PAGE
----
You have to use a shorter lens on APS_c to get the same field of view and the shorter lens will give you more DOF.

Get with the program.

It is simply astounding that there are still folks around who don't understand this after all we've been through. Same picture, same FoV, more DoF on APS-c. Dig it.

Same lens, same distance etc. same DoF, but different picture.
APS-c and FF picture (move back or change lenses, APS-c equals more DoF either way.
This ancient slight of hand, comparing the DoF on different images is getting really, really old. Anyone, absolutely anyone with expereince shooting different formats understands this.

"Hey to get the same FoV on my APS_c from the same spot on APS_c and FF, I have to change lenses."
It's not rocket science. ( But it is optical science.)

Last edited by normhead; 05-06-2018 at 07:34 AM.
05-06-2018, 07:28 AM   #25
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Nikon metering system do weird things because:
1 - being linked to AF, changing the focus point involves changes in the metering.
2 - Matrix metering makes a comparison between your framing and some preset scenes, thus the metering guesses by itself what is the best metering for your scene (trying to guessing your thoughts and intentions inside your brain)
3 - It does the above automatically in a point and shot camera.
05-06-2018, 07:30 AM   #26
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QuoteOriginally posted by UncleVanya Quote
Since one is 28mm on apsc and the other is 28mm on full frame the second shot should take in a wider perspective. This could be related to how the two metering programs saw the scene.
No, the lens on the Nikon is 28mm equivalent in 35mm format. And the Zeiss on the Pentax is 28mm (of course in 35mm format).
05-06-2018, 07:31 AM   #27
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QuoteOriginally posted by alvaro_garcia Quote
No, the lens on the Nikon is 28mm equivalent in 35mm format. And the Zeiss on the Pentax is 28mm (of course in 35mm format).
Oh lol. Like the GR. I forgot. So 18mm roughly right?

---------- Post added 05-06-18 at 10:32 AM ----------

I need to wake up today!
05-06-2018, 07:35 AM   #28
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Hyperfocal focusing does not really work with 28/2 Distagon. Why? Its focusing field is almost spherical instead of flat plane. Use liveview to get it sharp where you want it sharp. Only at f/8 it gets somewhat flat.
05-06-2018, 07:36 AM   #29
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QuoteOriginally posted by normhead Quote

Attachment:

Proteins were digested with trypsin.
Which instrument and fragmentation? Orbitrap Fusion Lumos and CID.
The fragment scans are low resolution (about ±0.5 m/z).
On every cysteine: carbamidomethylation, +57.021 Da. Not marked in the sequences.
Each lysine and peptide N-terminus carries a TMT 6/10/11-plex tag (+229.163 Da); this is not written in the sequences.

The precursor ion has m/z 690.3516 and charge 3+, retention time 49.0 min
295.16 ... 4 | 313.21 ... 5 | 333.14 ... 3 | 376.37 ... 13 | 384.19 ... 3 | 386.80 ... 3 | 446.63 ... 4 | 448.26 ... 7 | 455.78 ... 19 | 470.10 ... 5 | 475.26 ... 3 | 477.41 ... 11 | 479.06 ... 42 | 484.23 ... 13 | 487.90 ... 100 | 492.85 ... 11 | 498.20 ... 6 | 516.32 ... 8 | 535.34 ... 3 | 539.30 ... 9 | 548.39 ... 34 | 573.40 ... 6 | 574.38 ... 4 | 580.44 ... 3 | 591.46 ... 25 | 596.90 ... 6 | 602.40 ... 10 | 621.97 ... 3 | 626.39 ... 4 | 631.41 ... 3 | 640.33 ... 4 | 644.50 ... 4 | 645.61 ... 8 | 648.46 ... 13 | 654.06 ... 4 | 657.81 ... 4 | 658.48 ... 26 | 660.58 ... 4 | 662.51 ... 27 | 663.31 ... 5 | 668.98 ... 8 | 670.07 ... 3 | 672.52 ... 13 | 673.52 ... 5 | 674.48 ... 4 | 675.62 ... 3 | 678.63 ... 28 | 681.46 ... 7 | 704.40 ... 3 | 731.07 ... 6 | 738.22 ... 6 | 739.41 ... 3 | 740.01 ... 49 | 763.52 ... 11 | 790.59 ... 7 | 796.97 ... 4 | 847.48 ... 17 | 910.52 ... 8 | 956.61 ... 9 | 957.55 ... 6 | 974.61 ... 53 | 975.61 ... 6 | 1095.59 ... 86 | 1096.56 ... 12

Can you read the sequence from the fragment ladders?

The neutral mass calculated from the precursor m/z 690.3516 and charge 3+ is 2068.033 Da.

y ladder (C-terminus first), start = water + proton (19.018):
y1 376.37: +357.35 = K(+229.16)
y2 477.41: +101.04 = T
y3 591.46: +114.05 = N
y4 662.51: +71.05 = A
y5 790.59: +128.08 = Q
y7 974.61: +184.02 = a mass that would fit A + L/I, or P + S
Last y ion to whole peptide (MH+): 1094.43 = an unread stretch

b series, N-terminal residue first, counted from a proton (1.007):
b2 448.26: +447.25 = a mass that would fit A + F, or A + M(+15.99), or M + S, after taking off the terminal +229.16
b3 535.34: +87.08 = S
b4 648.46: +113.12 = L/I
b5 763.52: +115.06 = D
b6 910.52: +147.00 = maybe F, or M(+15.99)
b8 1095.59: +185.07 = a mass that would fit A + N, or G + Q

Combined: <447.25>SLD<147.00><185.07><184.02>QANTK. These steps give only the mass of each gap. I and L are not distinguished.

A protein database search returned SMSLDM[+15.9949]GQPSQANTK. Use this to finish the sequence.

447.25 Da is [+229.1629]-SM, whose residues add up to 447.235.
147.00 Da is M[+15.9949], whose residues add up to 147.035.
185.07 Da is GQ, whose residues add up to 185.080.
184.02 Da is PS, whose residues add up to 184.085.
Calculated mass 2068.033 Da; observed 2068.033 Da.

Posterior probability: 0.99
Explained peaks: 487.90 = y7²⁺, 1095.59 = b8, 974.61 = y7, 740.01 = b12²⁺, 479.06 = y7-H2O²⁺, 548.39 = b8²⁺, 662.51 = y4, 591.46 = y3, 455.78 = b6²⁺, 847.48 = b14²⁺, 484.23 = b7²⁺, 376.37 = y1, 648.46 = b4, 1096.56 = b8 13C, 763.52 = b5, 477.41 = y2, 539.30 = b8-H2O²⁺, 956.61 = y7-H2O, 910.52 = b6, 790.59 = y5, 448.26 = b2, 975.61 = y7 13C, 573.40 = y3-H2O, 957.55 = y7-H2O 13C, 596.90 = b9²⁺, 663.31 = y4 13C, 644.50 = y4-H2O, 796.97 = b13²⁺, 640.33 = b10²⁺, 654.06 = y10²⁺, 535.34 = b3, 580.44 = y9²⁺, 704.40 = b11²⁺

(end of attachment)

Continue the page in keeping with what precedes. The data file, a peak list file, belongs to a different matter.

Dude, we've been thought this. No one cares if the DOF is the same if it's a different picture, and if you change the field of view it's a different picture.

You have to use a shorter lens on APS_c to get the same field of view and the shorter lens will give you more DOF.

Get with the program.

It is simply astounding that there are still folks around who don't understand this after all we've been through. Same picture, same FoV, more DoF on APS-c. Dig it.

Same lens, same distance etc. same DoF, but different picture.
APS-c and FF picture (move back or change lenses, APS-c equals more DoF either way.
This ancient slight of hand, comparing the DoF on different images is getting really, really old. Anyone, absolutely anyone with expereince shooting different formats understand this.
Exactly. But my concern is not the difference on DOF between both cameras (APS-C vs FF), but the metering which gives f5.6 & 1/160 on the Nikon and f3.5 & 1/20 on the Pentax with the same FOV (frame), ISO and light for both and even faster lens on the K1.

However, I'm going to double check once at home and will give you details tonight.

Last edited by alvaro_garcia; 05-06-2018 at 07:44 AM.
05-06-2018, 07:45 AM   #30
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QuoteOriginally posted by alvaro_garcia Quote
Exactly. But my concern is not the difference on DOF between both cameras (APS-C vs FF), but the metering which gives f5.6 & 1/160 on the Nikon and f3.5 & 1/20 on the Pentax with the same FOV (frame) and light for both.
The key thing here is 3.5 on the Pentax. Setting the camera to 8 and AV will solve that.

I'm not so concerned with the Nikon which to me is irrelevant. If you didn't have it in the mix what would be your advice for increasing DoF?

Personally, I'm not going to use any mode that tells me to use 3.5 for landscape, that's a pretty serious error just in itself.